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RIA Novosti
March 15, 2006
Antiglobalist Alexander Lukashenko
MOSCOW. Alexei Makarkin, deputy director general of the Center for Political Technologies, for RIA Novosti.)

Presidential elections in Belarus demonstrate the peculiarities of a political model that is becoming an alternative to classic democracy in different countries. This model advances leaders that appeal to their population - first of all, the poorest groups - and eventually confront the Western world. Alexander Lukashenko preaches the cult of strong leadership, sticks to pronounced populism and firmly rejects globalization ideology and institutions. Nevertheless, elections are held, a multi-party system exists and the parliament is active.

But Belarus is situated in Europe, where completely different political principles are accepted. Poland and Lithuania have long been the backbone of the Belarussian opposition; recently, Ukraine has joined them. Moreover, the European Union and the United States sympathize with Lukashenko's opponents. Belarus does not have oil whose windfalls may be used to "feed" the regime's supporters, so the fact that Lukashenko has been in office for 12 years proves the great political talent of this provincially looking person, who is sometimes called "batka", the Belarussian for "father".

Opposition is getting active of late. Part of the republic's former elite is staking on Alexander Kozulin, who has been rector of Belarussian University. Yet most of the incumbent president's opponents - from Communists to liberals - have united around Alexander Milinkevich, a physicist and public figure who has been relatively unknown among voters until recently.

Lukashenko's problem is that he must necessarily win in the first round. If he falls a few percent short of the absolute victory, his regime may erode between the rounds, while many of his supporters, including state officials, will be demoralized. But if his victory is announced in the first round, opposition will attempt a color revolution under the pretext of protecting democracy, accusing the authorities of rigging the election. In this case it will be an adjusted version of the events in Serbia, Georgia and Ukraine.

Hence the receipt of fending off the revolution proposed by Lukashenko: a preemptive strike against the opposition in order to discredit it in the eyes of the population and to disorganize it, turning political opponents into plotters. In so doing, Lukashenko is demonstrating that he is no Kuchma or Shevardnadze. His task is to reduce the potential number of people participating in post-election protests by any means. He could not care less about the Western opinions of his political practices, and he is ready to take the toughest action to remain in power. Obviously, the receipt can be applied only in case of the authorities' total control over leading mass media - the collective organizers and propagandists (as seasoned revolutionary Vladimir Lenin called them), and this is what we are witnessing currently in Belarus.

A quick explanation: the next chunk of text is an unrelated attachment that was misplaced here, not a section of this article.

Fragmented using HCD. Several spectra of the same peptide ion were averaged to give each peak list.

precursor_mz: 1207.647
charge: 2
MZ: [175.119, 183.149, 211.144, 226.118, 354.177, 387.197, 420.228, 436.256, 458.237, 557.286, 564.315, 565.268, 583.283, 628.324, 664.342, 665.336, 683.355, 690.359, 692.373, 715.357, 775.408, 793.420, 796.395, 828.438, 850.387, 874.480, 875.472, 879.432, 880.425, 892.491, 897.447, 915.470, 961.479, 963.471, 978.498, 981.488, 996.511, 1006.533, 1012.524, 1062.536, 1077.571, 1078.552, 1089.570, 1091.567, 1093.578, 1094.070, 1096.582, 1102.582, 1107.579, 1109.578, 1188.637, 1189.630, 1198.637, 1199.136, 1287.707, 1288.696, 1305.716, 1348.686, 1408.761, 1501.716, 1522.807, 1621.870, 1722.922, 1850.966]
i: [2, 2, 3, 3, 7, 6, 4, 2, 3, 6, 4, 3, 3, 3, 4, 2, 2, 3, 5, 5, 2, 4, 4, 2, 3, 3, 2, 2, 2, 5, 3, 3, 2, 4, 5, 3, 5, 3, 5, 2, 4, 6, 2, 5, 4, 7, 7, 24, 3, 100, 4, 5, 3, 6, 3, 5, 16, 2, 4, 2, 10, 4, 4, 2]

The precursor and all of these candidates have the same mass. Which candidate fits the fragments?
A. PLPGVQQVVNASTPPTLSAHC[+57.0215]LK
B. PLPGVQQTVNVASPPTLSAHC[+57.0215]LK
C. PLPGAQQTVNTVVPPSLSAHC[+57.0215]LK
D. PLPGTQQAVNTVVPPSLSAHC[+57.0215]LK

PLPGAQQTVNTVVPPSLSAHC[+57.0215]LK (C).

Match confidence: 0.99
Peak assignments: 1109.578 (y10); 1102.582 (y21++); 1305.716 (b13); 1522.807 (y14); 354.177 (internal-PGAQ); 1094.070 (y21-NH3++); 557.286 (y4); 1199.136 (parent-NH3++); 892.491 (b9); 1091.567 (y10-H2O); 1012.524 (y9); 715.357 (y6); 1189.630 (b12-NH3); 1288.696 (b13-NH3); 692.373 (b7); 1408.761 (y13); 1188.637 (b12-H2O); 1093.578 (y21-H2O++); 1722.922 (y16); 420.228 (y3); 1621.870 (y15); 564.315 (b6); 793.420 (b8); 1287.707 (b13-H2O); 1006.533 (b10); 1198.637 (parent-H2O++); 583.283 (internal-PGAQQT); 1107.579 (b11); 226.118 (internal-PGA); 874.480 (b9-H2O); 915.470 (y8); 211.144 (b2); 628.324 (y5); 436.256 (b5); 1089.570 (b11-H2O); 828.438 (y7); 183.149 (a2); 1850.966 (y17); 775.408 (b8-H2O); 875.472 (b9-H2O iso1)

Lukashenko may succeed once again. All the more so as his isolation is not total: Russia supports him as a partner in the Union State. Its choice has nothing to do with its affinity to the Belarussian leader, who, despite his pro-Russian statements, is a very difficult ally - for example, the introduction of a single currency with the emission center in Moscow has been discussed for several years to no avail. Decision-making on the creation of the Union State's governing bodies is also far from easy.

However, Lukashenko is important for Russia not so much as a pro-Russian figure, but as an anti-Western one. His reputation makes him unacceptable for the European Union, even if he should become an advocate of European integration. This means that as long as he remains Belarussian president, his country will not withdraw from the union with Russia, and will not join NATO. The Baltic countries joined the Alliance in 2004, and at present Ukraine's Orange leadership is seriously thinking of Atlantic integration. With such a background, Belarus seems the only Russian outpost in the West, which is actively cooperating with Moscow in the defense sphere, including air defense.

Hence Russia's purely pragmatic attitude towards the situation in Belarus and its hopes for the stability of the Lukashenko regime. These forecasts may well come true at the forthcoming elections, but this does not mean that the regime will not face any risks later. On the one hand, opposition is becoming increasingly active: at the previous election its representative looked like a meek outsider, but this time we are witnessing a real political struggle. On the other hand, the Belarussian regime, as any pronounced personalized regime, depends on the fate of its leader, who does not have a successor and does not provide for power transfer, even if managed and controlled.